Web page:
Police chief wants to put more officers on Naperville streets
By Hank Beckman For The Sun December 15, 2012 6:30PM
Naperville Chief of Police Robert Marshall talked to reporters after a bond hearing for Elzbieta Plackowska, 40 of Naperville for the murder of two children in her care. | Rich Hein~Sun-Times
Updated: January 17, 2013 6:27AM
Naperville Police Chief Robert Marshall wants more police officers on the streets of Naperville.
He thinks it is high time the department added more personnel.
“We’re operating with 41 less people than we did in 2007,” he said.
Of the 41 full-time positions that have been eliminated, 25 were sworn police officers, he said.
Marshall has proposed adding four and one-half full-time civilian employee spots to the Naperville Police Department, which would free up sworn officers to go on the street.
“We still want to supply a high level of service,” he said.
If Marshall’s proposal is approved when the City Council votes on its budget in March 2013, it would free up the equivalent of two and one-half patrol officers now doing administrative work to return to the streets.
The proposal includes the hiring of two front desk assistants, a crime scene technician, a civilian crime investigator and a part-time crime prevention specialist.
The total hit on the city’s budget is estimated at $300,000. Marshall said the money would be well spent.
First, Marshall noted the rash of heroin–related deaths in Naperville since 2011, seven overdose deaths in 2011 and three this year, as an area that was in particular need of attention.
Then there were the 252 suicide attempts in 2012, with six people actually succeeding in taking their lives.
While suicide attempts were made by people as young as 12 to those in their 70s and 80s, Marshall feels there is a special need to pay closer attention to the community’s youth and come up with some plan to help them cope with the pressures and temptations of modern life.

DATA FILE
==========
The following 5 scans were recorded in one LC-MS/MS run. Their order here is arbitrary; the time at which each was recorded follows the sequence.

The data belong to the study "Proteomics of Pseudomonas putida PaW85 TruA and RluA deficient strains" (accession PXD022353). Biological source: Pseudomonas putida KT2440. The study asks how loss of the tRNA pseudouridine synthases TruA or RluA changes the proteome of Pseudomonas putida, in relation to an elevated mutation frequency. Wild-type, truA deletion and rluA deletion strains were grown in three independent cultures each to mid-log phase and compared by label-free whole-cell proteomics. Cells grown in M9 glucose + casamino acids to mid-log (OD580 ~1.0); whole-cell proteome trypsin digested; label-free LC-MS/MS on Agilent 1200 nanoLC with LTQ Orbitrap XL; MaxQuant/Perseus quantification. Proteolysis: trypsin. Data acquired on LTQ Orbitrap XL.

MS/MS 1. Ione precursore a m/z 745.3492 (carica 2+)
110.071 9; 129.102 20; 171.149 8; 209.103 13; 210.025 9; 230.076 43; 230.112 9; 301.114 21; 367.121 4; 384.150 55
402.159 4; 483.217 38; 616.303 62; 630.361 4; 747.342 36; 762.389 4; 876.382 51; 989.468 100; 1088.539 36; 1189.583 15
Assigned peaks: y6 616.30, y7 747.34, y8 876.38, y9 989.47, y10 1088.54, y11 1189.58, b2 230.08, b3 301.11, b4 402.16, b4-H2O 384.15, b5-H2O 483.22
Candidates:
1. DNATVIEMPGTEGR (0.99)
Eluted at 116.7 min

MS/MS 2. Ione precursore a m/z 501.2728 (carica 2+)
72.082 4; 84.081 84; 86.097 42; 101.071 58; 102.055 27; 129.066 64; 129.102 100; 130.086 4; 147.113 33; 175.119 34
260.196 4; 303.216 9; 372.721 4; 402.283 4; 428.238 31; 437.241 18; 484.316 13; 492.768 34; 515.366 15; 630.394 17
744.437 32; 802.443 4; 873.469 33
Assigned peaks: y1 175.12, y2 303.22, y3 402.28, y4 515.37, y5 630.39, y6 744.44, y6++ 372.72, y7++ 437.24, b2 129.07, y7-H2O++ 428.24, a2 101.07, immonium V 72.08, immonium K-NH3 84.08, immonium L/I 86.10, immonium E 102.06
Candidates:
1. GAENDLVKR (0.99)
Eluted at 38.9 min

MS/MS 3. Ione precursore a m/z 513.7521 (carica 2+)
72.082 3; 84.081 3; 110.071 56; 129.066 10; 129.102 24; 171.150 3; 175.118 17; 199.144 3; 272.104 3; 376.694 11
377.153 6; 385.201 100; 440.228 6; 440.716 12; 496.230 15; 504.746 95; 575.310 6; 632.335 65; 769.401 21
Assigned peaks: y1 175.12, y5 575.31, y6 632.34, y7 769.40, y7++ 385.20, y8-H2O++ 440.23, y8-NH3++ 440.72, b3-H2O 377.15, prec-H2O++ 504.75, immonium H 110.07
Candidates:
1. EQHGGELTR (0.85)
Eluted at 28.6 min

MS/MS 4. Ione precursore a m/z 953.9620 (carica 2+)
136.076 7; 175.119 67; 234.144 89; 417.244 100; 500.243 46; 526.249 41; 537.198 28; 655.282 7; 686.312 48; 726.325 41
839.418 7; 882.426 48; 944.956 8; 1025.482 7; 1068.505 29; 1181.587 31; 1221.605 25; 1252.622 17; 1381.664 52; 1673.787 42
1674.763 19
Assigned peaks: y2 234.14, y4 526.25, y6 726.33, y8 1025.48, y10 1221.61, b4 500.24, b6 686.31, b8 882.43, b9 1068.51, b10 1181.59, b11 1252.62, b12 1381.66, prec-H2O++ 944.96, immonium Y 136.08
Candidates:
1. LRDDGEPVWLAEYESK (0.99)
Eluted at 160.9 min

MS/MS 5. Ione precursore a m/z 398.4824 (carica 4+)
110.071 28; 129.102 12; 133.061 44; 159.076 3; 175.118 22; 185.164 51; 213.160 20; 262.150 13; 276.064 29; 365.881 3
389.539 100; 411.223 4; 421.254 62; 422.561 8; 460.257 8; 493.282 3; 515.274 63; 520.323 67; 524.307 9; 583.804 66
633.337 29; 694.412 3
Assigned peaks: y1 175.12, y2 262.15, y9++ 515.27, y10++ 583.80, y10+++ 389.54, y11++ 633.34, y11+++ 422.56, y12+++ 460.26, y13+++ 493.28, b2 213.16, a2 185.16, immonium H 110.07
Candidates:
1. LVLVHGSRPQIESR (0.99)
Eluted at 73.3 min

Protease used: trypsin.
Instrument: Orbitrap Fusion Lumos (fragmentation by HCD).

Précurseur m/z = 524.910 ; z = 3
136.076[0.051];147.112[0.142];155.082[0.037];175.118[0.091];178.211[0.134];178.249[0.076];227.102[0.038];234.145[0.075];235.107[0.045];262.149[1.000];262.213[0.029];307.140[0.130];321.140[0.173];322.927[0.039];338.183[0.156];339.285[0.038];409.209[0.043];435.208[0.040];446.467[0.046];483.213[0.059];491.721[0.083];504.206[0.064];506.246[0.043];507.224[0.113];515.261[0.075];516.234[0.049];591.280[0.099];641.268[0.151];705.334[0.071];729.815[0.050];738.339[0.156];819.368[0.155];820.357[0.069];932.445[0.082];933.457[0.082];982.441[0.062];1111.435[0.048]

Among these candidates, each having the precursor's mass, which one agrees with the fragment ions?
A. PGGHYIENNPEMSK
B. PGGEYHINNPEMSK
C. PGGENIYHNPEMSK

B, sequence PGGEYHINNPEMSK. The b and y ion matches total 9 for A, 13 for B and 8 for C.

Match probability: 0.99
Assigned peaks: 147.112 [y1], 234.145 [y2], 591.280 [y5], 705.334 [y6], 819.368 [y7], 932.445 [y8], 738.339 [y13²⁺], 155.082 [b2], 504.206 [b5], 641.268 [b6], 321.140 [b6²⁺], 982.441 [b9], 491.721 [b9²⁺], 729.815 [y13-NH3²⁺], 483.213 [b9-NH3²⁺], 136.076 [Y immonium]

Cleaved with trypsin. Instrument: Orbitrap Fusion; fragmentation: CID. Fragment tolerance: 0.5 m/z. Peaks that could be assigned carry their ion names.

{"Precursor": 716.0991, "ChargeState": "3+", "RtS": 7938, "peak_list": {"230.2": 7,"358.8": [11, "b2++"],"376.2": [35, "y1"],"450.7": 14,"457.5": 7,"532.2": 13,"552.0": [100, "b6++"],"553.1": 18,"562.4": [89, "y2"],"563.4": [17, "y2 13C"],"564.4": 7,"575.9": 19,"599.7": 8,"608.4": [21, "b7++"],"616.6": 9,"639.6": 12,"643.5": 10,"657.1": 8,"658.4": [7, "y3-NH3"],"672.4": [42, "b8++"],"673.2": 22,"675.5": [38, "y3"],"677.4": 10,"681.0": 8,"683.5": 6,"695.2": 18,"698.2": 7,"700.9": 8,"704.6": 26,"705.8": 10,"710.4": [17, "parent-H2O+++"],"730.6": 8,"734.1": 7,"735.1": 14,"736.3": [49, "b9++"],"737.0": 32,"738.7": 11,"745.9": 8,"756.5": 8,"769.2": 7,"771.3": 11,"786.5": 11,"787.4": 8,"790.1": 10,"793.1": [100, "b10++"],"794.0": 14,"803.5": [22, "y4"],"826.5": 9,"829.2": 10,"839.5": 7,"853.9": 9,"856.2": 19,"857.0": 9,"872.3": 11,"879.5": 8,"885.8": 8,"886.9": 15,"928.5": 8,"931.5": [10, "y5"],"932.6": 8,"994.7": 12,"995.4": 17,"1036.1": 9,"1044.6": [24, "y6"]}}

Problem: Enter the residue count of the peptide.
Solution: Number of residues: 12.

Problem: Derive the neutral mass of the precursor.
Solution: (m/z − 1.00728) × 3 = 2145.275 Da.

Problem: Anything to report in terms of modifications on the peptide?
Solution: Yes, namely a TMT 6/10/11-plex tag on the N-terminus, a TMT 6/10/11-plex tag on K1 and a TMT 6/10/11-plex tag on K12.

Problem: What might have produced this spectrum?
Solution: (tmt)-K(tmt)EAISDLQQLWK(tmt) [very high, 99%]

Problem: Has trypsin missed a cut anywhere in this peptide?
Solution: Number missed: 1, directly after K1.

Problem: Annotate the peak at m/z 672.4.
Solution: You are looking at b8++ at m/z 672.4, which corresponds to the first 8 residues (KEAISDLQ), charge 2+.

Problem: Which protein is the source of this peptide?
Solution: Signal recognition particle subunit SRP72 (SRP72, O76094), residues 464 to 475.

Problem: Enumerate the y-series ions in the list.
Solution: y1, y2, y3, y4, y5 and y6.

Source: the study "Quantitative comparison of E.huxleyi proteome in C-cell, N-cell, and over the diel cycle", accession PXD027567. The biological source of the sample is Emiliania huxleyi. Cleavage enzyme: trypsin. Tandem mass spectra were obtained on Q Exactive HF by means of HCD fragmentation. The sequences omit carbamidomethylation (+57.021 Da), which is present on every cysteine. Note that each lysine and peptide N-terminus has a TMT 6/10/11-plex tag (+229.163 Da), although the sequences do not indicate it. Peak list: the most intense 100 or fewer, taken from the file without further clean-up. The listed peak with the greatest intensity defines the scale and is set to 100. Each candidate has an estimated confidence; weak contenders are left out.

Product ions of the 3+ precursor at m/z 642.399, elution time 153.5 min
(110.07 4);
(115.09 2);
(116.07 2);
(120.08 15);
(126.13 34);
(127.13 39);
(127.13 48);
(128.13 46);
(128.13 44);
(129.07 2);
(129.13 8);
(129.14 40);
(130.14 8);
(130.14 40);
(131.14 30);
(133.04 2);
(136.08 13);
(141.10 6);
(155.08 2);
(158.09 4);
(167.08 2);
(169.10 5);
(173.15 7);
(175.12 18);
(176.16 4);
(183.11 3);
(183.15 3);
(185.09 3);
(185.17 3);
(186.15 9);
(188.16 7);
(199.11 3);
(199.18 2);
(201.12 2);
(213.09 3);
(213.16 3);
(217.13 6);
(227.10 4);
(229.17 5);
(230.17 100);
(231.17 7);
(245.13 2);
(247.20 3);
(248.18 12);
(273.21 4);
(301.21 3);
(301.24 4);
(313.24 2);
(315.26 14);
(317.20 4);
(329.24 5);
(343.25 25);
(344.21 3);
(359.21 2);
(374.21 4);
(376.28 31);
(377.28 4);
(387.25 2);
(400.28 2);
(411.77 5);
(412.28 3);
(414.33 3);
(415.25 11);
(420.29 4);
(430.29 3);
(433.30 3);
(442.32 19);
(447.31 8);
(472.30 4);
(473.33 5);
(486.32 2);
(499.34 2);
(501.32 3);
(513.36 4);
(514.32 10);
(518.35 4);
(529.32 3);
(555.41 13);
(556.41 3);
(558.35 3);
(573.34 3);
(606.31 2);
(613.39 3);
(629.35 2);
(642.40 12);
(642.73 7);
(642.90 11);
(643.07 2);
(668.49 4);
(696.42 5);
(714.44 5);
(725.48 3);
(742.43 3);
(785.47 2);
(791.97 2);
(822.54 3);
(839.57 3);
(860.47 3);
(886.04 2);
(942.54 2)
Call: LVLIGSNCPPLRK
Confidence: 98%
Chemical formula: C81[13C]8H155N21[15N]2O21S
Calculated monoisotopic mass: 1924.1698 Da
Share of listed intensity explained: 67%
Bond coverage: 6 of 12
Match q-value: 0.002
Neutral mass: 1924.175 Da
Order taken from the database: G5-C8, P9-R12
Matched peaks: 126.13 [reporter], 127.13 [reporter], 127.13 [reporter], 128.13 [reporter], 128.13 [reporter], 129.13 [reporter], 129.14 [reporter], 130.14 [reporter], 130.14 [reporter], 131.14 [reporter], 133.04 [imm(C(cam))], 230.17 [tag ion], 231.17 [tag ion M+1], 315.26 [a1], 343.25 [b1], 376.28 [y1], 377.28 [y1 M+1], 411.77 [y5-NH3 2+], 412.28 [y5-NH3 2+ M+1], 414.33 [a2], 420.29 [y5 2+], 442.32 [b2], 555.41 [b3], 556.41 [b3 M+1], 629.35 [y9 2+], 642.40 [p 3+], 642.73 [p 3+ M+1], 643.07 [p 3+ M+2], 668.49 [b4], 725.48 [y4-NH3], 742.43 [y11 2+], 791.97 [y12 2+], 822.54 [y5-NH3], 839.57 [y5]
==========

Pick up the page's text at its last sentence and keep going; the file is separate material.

The proposed part-time crime prevention specialist would focus on support services for the city’s youth population, working with area schools and non-profit groups in focusing on hot issues including drug use and suicide prevention, but also bullying and cyber crime.
Marshall said the intention was to give schools and non-profits the benefit of the department’s resources and knowledge in crime prevention.
“We believe we’re not only responsible for apprehending criminals, but preventing crime through education and working with community partners,” he said.
The two front desk assistants would be a start toward providing more service for those who come to the police station for help. Currently, the front desk is open from 6 a.m. to 6 p.m. and closed on weekends.
Marshall doesn’t promise that the front desk will be manned around the clock, but at least there would be additional coverage later in the evenings if the proposal goes through, he said.
He said more police personnel are needed because evidence is slowly accumulating that Naperville is starting to experience, if not a crime wave, at least more demand for police service, he said.
Marshall said that one of his priorities since taking over the department earlier this year was to analyze the trends of the last three years in terms of what demands are being placed on the department.
Although the final results aren’t in, Marshall said he sees an unmistakable trend towards an increase in “calls for service.”
Marshall cited the recent double homicide involving a woman allegedly murdering two small children as an example of an incident eating up 1,324 hours of police work — with no end in sight.
“We’re still continuing to look at evidence,” he said.
The downtown entertainment district is one area that Marshall has no doubt needs an increased police presence.
“Obviously I didn’t have enough police officers for downtown,” he said, pointing to some recent fights and an armed robbery as evidence. “We know for a fact that we saw an increase in calls for police service in the downtown area.”
Marshall stressed that it was not only the downtown area that was responsible for the increase in demand, but acknowledged that the district has been at the forefront of recent efforts.
He declined to cite a single cause for the increasing violence downtown, saying instead that multiple factors were involved, including selling alcohol to people already intoxicated, the physical layout of some of the night spots causing those intoxicated people to jostle each other, and even the music played in clubs contributing to potential for mayhem.
“Maybe they should play Frank Sinatra and Perry Como,” he said.
Marshall is aware that any increase in government spending still raises questions.
He said that the additions to the department would mean more police officers in the neighborhoods, more police officers downtown and a more efficient use of police resources.